Analysis of a Father’s Speech to his Language-Learning Child This study analyzed the speech of a father to his language-learning child. Father-to-child speech was taped daily over a two-week period when the child was three years old. Results indicated that declarative (35%) and interrogative (34%) sentences occurred most often. Smaller percentages of exclamatory (9%) and imperative (6%) sentences were ... Clinical Exchange
Clinical Exchange  |   November 01, 1975
Analysis of a Father’s Speech to his Language-Learning Child
 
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Article Information
Clinical Exchange   |   November 01, 1975
Analysis of a Father’s Speech to his Language-Learning Child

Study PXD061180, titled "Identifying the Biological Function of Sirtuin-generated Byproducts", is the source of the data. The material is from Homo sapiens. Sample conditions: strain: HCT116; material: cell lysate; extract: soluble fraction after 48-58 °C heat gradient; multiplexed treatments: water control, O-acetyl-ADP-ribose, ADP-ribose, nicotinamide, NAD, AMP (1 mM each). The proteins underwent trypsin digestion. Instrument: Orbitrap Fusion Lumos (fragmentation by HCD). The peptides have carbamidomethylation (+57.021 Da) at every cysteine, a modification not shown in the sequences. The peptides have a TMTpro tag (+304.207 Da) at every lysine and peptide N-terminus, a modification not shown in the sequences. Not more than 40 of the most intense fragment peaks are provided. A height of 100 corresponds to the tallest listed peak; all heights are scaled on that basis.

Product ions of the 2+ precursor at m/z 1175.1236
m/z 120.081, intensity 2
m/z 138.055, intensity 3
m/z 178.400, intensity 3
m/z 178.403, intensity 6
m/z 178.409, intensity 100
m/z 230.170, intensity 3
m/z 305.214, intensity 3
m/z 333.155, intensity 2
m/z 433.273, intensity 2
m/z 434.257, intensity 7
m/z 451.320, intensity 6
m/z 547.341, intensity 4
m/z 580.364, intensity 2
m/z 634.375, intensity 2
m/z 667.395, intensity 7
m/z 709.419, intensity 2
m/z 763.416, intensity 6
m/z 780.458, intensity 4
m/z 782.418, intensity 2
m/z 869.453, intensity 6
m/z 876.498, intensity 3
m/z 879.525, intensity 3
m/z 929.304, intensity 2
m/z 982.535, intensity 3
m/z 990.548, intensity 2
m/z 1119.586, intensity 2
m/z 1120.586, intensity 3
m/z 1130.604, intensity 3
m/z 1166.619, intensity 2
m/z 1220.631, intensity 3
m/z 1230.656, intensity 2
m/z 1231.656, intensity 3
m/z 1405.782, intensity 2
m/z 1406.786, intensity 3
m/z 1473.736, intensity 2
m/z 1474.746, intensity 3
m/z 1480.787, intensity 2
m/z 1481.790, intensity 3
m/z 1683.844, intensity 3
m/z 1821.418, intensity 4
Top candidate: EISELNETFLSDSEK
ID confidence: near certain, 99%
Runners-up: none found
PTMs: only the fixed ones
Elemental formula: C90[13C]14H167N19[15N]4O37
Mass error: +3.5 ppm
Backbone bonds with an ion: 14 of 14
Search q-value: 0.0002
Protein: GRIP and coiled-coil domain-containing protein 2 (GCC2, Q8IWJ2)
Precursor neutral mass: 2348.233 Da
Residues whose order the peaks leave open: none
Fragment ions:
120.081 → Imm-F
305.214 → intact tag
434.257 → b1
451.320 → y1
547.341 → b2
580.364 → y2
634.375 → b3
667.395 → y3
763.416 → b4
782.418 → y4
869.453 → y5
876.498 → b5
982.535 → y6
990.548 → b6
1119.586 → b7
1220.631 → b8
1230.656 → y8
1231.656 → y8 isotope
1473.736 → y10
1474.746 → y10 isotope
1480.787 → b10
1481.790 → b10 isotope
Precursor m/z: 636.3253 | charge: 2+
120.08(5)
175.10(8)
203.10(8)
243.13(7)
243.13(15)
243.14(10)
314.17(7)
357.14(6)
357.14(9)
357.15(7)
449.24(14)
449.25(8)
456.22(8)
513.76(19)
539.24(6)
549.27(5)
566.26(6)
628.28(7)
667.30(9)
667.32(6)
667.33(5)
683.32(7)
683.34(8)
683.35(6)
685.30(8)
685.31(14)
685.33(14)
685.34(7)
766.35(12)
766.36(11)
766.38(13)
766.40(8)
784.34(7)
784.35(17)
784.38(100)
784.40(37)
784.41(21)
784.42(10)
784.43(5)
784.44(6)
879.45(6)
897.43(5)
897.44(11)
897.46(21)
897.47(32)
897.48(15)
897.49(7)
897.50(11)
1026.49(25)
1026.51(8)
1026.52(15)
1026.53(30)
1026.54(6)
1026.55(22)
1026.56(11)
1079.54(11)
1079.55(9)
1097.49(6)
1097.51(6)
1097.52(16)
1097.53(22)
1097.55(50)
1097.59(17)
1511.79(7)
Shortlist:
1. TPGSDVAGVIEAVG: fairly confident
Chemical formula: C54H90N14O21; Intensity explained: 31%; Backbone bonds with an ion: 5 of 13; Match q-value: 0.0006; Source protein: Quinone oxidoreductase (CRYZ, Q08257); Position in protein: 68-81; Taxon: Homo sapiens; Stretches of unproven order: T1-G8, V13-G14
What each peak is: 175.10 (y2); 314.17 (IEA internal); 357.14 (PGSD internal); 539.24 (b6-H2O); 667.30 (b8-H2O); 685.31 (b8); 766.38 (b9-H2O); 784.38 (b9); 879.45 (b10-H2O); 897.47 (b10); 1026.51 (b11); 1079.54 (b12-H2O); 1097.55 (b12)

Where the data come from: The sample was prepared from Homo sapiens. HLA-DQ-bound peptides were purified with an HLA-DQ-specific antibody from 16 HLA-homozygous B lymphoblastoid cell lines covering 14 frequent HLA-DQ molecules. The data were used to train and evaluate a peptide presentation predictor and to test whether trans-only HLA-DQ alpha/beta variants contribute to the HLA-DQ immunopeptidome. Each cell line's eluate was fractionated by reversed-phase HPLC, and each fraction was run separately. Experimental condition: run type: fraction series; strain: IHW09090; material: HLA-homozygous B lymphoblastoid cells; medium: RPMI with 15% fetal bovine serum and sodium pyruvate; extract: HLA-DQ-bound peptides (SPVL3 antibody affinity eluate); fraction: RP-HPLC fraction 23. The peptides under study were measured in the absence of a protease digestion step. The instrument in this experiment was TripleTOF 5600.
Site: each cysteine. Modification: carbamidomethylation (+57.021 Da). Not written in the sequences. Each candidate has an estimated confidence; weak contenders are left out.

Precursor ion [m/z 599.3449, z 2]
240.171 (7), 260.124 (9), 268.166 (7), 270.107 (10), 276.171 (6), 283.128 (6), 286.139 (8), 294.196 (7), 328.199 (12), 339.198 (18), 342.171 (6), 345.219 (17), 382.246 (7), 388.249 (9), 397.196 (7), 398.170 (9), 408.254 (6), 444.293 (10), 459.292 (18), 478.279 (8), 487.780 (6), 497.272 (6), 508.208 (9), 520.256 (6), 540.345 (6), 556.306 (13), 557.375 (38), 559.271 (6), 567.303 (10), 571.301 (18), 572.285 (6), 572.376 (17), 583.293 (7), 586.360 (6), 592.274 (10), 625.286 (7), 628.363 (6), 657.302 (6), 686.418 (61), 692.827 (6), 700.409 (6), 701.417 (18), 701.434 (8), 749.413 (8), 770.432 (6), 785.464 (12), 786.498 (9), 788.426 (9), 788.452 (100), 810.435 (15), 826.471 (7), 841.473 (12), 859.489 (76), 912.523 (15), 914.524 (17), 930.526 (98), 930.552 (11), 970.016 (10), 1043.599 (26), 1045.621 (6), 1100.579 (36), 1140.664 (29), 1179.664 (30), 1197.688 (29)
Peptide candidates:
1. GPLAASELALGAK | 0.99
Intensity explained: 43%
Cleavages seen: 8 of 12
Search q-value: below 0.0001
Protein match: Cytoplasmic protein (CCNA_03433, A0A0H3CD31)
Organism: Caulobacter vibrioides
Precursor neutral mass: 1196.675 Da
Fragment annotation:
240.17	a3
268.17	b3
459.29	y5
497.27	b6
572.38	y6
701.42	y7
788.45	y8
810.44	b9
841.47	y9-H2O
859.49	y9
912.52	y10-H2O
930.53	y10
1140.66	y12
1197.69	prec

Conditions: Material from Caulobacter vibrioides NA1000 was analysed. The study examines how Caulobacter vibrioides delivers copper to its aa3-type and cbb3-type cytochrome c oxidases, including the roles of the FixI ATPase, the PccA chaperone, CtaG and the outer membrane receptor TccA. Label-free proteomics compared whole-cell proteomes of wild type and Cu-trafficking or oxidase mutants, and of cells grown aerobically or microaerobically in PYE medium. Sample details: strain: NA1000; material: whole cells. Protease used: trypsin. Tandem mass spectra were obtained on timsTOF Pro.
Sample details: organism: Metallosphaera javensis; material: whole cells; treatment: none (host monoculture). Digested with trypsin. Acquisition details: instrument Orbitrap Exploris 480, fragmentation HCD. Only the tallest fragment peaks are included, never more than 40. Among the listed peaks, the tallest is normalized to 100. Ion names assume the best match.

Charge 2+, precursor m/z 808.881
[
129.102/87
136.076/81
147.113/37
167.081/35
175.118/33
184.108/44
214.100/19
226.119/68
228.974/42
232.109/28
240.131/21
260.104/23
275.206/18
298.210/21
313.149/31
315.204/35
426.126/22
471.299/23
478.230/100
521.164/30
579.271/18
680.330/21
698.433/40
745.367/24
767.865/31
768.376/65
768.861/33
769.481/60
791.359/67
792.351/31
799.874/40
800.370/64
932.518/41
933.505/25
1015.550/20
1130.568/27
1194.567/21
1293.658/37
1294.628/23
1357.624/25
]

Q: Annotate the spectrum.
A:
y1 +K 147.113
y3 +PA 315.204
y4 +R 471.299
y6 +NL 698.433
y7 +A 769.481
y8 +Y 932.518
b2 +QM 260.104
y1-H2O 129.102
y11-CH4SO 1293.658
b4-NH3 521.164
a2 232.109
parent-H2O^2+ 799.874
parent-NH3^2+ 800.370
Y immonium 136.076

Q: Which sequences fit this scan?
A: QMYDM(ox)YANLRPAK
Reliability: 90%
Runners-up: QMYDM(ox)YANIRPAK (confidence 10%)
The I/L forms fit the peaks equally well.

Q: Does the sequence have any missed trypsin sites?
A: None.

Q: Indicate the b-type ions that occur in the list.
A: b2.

Journal of Speech and Hearing Disorders, November 1975, Vol. 40, 524-537. doi:10.1044/jshd.4004.524
History: Received July 24, 1974 , Accepted April 5, 1975
 
Journal of Speech and Hearing Disorders, November 1975, Vol. 40, 524-537. doi:10.1044/jshd.4004.524
History: Received July 24, 1974; Accepted April 5, 1975

This study analyzed the speech of a father to his language-learning child. Father-to-child speech was taped daily over a two-week period when the child was three years old. Results indicated that declarative (35%) and interrogative (34%) sentences occurred most often. Smaller percentages of exclamatory (9%) and imperative (6%) sentences were found. The father rarely repeated his own utterances and almost never expanded his daughter’s utterances. The child rarely immediately imitated her father’s utterances. Comparisons are made of aspects of father-to-child speech with mother-to-child speech as reported in previous investigations.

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